Rovers owned by private citizens should be playing lunar golf by now. Instead, the moon sits quiet as the deadline for the Google Lunar X Prize quietly passed this weekend.

Over 10 years ago, Google and X Prize offered a $20 million prize for the first nongovernmental organization to complete a lunar mission as it defined one. After multiple extensions of the deadline from the original date in 2012, the competition was officially killed in January when it became clear no private company would make it to the moon by the final deadline: March 31, 2018.

The prize required a private team to successfully perform three tasks to claim the cash and glory:

Successfully place a spacecraft on the surface of the moon Travel 500 meters on the moon’s surface Transmit high-definition videos and images back to Earth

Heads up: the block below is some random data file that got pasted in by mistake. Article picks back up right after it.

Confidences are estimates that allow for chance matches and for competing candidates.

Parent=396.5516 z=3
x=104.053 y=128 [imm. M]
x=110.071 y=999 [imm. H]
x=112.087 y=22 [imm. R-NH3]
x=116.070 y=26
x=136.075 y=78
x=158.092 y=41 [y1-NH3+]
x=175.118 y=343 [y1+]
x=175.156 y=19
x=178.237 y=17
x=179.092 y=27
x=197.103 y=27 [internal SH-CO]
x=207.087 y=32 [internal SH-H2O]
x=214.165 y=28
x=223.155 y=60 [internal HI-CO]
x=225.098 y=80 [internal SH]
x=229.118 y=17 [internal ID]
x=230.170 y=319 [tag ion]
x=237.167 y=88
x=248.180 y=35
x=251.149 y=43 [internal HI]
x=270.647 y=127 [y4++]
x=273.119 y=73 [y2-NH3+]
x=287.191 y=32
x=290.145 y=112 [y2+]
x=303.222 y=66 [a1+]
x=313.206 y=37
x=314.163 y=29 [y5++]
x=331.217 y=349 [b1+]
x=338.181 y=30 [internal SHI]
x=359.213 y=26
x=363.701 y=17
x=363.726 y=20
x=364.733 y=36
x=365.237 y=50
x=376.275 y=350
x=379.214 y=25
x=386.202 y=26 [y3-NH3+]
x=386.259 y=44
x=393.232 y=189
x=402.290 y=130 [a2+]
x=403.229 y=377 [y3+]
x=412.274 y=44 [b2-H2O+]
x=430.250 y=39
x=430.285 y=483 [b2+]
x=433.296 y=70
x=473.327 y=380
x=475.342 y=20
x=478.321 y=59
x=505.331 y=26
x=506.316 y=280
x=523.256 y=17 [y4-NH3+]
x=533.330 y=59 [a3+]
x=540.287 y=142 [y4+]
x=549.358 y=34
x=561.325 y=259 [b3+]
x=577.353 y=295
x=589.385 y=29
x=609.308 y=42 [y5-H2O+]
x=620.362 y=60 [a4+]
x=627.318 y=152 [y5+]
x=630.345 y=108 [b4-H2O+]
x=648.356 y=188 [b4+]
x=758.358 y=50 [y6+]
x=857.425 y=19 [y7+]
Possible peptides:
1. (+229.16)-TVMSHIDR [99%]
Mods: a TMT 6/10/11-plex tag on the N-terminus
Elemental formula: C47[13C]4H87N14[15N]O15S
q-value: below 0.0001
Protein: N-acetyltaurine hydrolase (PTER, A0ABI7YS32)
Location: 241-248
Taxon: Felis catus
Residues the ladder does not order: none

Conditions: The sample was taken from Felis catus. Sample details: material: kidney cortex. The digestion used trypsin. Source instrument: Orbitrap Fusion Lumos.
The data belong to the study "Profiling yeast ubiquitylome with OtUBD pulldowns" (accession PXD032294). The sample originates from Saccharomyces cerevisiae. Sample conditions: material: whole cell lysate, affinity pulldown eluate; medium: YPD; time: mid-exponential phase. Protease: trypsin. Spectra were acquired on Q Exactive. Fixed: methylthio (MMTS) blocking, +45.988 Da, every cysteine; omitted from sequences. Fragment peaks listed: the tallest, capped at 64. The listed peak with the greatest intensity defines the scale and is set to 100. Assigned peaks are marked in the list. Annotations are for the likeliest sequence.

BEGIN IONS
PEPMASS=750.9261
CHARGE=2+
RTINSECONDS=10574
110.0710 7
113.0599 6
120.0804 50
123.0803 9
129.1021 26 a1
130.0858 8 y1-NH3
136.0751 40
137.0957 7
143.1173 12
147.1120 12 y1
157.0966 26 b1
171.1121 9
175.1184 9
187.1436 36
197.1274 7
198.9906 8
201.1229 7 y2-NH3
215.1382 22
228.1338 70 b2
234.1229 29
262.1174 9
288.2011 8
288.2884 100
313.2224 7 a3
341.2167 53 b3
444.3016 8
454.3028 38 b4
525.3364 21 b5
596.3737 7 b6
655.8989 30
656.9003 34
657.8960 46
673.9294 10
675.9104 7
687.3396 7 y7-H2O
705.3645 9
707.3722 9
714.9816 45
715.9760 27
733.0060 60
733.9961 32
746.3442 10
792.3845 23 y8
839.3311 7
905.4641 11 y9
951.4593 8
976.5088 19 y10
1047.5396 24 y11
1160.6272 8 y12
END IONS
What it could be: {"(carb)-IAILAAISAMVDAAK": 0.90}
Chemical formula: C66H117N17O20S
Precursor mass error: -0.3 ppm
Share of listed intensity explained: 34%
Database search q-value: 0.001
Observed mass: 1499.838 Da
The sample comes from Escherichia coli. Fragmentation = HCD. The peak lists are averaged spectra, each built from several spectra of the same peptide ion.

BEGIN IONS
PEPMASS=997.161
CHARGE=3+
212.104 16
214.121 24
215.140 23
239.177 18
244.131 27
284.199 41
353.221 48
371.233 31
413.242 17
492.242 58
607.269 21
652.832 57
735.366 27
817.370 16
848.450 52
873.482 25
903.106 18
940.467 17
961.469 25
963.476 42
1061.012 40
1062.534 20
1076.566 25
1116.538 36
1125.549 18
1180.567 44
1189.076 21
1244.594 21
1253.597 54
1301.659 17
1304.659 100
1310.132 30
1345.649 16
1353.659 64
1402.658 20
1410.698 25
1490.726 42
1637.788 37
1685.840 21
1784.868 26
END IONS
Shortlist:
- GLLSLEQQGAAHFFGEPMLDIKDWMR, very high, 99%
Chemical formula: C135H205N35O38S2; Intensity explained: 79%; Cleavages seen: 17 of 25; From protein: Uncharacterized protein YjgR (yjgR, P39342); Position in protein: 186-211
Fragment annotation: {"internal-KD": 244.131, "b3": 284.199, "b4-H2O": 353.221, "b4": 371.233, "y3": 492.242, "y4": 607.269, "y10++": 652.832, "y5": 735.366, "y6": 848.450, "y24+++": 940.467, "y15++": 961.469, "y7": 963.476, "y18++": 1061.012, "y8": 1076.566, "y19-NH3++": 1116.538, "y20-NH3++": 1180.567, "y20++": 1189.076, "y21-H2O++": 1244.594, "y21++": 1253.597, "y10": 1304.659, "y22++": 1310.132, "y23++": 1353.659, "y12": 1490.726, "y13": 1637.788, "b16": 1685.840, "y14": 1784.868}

Since the contest was launched on September 13, 2007, only three vehicles have successfully hit the moon. They were all government funded, and only one, Chang’e 3, launched by China in 2013, even had the ability to rove on the moon’s surface.

People landed on the moon in 1969, so we have proof that it’s an attainable goal. Why can’t we easily repeat our success from 49 years ago with today’s advanced technology?

To read more, click here.